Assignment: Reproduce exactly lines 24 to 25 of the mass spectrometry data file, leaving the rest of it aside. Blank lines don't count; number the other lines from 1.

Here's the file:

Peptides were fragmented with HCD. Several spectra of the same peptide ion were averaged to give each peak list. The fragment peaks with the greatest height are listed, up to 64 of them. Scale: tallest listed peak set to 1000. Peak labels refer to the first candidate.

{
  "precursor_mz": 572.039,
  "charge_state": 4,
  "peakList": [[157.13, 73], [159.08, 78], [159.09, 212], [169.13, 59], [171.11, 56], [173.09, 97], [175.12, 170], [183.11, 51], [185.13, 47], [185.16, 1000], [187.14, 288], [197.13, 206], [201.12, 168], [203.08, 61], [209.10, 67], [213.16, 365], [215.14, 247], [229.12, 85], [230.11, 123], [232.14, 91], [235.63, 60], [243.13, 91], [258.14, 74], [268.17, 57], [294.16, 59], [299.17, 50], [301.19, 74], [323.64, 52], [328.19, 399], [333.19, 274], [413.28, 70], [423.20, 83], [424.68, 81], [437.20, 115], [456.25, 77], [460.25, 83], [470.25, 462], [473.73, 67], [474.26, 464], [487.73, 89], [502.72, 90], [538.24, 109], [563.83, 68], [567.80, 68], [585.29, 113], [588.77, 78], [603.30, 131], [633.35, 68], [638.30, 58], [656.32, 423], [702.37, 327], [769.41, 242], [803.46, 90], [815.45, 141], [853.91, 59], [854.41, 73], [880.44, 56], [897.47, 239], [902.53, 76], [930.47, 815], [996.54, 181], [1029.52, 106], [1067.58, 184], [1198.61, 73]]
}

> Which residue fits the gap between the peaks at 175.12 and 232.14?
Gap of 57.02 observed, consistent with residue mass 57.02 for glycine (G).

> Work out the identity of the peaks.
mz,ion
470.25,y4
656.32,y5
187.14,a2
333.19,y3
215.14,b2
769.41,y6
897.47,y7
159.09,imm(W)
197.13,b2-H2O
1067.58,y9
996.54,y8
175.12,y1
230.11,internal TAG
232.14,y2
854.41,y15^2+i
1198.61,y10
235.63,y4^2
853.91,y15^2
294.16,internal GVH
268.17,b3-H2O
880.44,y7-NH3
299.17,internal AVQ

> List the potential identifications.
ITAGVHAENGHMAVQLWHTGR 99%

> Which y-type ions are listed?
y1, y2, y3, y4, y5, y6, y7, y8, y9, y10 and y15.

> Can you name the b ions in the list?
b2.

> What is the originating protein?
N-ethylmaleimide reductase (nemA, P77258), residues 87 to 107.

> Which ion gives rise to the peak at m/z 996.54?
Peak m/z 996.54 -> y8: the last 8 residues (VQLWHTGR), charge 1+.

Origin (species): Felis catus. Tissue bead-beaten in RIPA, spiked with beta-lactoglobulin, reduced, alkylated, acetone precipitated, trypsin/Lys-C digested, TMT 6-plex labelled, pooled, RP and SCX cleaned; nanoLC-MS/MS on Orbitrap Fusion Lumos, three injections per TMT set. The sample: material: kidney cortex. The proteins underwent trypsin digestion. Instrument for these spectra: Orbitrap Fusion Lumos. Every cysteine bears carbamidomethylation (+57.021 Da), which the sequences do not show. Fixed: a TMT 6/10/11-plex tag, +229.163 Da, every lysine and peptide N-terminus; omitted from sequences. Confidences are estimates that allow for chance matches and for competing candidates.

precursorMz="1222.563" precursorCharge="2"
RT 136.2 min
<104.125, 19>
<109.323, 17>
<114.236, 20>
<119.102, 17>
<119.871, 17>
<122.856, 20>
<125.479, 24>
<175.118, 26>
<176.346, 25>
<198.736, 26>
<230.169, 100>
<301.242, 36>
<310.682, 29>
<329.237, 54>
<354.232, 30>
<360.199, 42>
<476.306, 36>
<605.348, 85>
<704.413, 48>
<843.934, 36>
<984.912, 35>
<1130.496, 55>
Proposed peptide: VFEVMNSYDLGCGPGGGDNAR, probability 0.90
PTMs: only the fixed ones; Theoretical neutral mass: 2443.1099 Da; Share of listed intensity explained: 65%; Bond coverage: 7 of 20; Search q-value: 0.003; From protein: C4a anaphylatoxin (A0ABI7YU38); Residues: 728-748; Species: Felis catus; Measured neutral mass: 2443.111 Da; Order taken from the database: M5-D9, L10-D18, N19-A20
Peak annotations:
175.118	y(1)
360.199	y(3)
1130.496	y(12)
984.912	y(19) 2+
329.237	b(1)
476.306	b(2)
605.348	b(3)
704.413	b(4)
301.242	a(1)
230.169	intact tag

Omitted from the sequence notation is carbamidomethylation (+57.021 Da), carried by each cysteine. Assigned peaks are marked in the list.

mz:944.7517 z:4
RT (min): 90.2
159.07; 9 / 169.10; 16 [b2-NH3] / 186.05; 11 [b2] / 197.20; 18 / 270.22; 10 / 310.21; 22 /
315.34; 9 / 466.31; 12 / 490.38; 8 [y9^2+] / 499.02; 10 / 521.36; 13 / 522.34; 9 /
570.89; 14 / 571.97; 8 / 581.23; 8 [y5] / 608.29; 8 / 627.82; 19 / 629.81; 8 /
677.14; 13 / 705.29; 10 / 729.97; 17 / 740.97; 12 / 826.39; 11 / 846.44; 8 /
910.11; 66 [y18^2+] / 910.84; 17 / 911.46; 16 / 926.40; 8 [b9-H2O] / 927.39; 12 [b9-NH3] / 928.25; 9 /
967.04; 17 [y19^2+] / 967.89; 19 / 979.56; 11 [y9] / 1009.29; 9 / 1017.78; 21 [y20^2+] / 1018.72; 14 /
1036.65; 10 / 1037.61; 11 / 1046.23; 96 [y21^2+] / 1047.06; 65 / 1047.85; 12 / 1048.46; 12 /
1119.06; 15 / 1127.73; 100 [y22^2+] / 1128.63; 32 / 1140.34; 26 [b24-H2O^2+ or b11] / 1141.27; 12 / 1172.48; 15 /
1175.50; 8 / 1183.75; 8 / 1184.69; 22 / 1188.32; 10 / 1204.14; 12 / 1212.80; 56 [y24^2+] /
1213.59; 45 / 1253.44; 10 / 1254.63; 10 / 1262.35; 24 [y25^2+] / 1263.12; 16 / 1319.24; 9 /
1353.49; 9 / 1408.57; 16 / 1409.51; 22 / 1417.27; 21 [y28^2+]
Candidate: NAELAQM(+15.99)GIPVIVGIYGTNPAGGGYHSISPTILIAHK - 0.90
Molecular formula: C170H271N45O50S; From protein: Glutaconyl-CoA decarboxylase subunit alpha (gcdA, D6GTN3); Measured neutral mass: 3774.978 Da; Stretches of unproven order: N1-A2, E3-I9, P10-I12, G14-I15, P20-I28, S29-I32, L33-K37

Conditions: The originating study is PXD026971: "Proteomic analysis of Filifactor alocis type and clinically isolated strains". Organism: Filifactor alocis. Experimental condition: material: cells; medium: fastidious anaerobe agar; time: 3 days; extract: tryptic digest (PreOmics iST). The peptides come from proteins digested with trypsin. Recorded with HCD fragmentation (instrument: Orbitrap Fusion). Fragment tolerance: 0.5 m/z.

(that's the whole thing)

232.14,y2
854.41,y15^2+i